Trial begins for woman charged in Rosedale couple's deaths

August 31, 1999|By Laura Cadiz | Laura Cadiz,SUN STAFF

A Rosedale woman went on trial yesterday as one of two accused killers in the stabbing deaths of an elderly Rosedale couple killed in November after returning to their home from a Thanksgiving meal.

Jeanne Sue Cascio, 40, of the 6700 block of Havenoak Road, faces two counts of first-degree murder stemming from the Nov. 26, 1998, deaths of Joseph Ohler, 81, and his wife Bernice Ohler, 82.

Cascio's boyfriend, Lawrence Michael Borchardt Sr., of the Havenoak Road address, also is charged with two counts of first-degree murder. He will be tried Nov. 29. Prosecutors are seeking the death penalty against him.

In opening statements in what is expected to be a five-day trial, Baltimore County prosecutor S. Ann Brobst told jurors Cascio and Borchardt killed the Ohlers at their Rosedale home for drug money.

"They would score dope," Brobst said. "They would get high on heroin."

The Ohlers first encountered Cascio and Borchardt when the two suspects were begging for money in the Ohlers' neighborhood, telling people they needed it for breast cancer treatment for Cascio, the prosecutor said.

The prosecutor said the couple gave Cascio and Borchardt $60, and Borchardt wrote a note saying they would repay the money. Cascio's Social Security card was also left with the Ohlers as collateral, Brobst said.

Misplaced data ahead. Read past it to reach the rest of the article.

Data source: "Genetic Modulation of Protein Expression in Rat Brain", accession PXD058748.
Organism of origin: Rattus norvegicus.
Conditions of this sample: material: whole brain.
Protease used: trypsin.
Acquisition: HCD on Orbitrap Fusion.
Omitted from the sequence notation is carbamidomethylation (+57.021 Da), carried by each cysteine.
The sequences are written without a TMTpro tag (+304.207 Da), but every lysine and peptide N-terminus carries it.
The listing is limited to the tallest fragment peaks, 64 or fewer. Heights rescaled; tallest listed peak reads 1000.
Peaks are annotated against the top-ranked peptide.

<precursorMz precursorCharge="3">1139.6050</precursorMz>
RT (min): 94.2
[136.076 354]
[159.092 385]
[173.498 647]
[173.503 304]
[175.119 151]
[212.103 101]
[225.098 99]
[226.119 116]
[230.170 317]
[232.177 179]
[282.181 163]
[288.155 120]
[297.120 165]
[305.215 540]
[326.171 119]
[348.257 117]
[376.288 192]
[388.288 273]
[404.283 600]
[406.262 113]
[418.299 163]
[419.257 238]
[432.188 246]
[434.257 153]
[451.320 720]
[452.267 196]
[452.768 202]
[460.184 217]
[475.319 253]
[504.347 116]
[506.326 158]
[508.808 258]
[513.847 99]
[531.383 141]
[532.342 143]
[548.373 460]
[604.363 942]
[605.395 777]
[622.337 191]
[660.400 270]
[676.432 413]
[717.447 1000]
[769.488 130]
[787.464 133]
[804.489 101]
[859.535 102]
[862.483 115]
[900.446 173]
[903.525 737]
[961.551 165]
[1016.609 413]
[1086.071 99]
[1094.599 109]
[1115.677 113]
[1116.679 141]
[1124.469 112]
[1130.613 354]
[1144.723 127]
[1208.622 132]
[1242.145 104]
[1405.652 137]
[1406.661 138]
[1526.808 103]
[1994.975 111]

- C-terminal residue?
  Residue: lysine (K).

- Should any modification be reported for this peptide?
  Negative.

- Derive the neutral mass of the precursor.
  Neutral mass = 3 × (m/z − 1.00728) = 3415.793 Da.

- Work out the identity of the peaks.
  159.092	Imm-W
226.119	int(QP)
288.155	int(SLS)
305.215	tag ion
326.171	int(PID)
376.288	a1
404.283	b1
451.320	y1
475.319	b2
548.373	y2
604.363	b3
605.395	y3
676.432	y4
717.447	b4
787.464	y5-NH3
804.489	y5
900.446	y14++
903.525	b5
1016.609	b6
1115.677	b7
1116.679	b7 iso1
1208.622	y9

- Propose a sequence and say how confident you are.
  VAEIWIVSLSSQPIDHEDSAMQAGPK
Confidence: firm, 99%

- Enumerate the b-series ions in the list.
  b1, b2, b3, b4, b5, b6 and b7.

Brobst said that Cascio and Borchardt mistakenly bought imitation drugs with the $60. On Thanksgiving, they returned to the Ohlers' home in search of more money and killed them, she said.

Police found Joseph Ohler in the backyard flower bed and Bernice Ohler a few feet from the home's alarm-system panel. Both were stabbed repeatedly.

"They were murdered at their home because they had given generously," Brobst said.

But Donald E. Zaremba, Cascio's lawyer, said in his opening statement that no evidence will prove that Cascio was inside the Ohlers' home at the time of the killings. He said Cascio's clothes did not have the Ohlers' blood on them, and that no other physical evidence placed her at the crime scene.

"The fact that Ms. Cascio was associated with Mr. Borchardt does not make her guilty," he said. "Ms. Cascio is guilty of nothing in this case."

In her opening, the prosecutor said that Cascio's Maryland Income Maintenance Card was found at the scene. But Zaremba said that Borchardt always carried Cascio's card in his wallet to show people when he was trying to persuade them to give him money.

"I think it's clear that there is at least another explanation of [the card's] presence," Zaremba said.

If convicted, Cascio faces life in prison without the possibility of parole. She also is charged with two counts of armed robbery, two counts of common-law robbery, accessory after the fact to murder and possession of heroin.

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